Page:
Submarine cable operators protest FCC's USF contribution proposal
The FCC's proposal to eliminate the exemption for service providers of mainly international services to contribute to the Universal Service Fund (USF) is facing a protest from a group of submarine cable providers, including Level 3 Communications (NYSE: LVLT), Southern Cross, OPT French Polynesia and PPC-1.
In its Notice of Proposed Rulemaking (NPRM), the FCC said that eliminating these exemptions would require international submarine cable operators that have cable connections into the U.S. make a quarterly contribution to the USF.
However, the coalition of submarine cable operators argues in their filing, submitted by Kent Bressie of Wilshire & Grannis, that unlike retail service providers, submarine cable operators can't pass through costs to end-users, a number of which "are located outside of the US and take the position that they have already negotiated the economic bases of their Indefeasible Rights of Use (IRUs) and leases in long-term agreements."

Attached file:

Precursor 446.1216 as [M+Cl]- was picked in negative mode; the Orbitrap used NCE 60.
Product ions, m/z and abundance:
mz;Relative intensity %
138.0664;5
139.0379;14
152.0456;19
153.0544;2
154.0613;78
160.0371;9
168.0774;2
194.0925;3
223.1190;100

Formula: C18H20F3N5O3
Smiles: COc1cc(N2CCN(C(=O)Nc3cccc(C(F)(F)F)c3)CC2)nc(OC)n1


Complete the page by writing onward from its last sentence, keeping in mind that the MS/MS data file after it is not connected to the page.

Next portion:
The coalition goes on to say that the proposed rule would not only drive revenue losses, but also force them to renegotiate hundreds of IRU and lease agreements with a number of their content and application providers, financial companies and other end-users of their bandwidth.
Another concern is the competitive dynamics of the submarine cable market. With a number of existing and new cable systems connecting the U.S. in operation, the group thinks that some operators might try to get around the rules, leaving those that put the USF fees into their capacity prices at a disadvantage.
Competition in the U.S. cable market will continue to rise as new cable systems such as Seaborn Networks' Seabras-1 submarine cable, which will provide a direct route between the Unites States and Brazil, goes live in 2014.
Other interested parties have until August 6 to comment on the FCC's NPRM.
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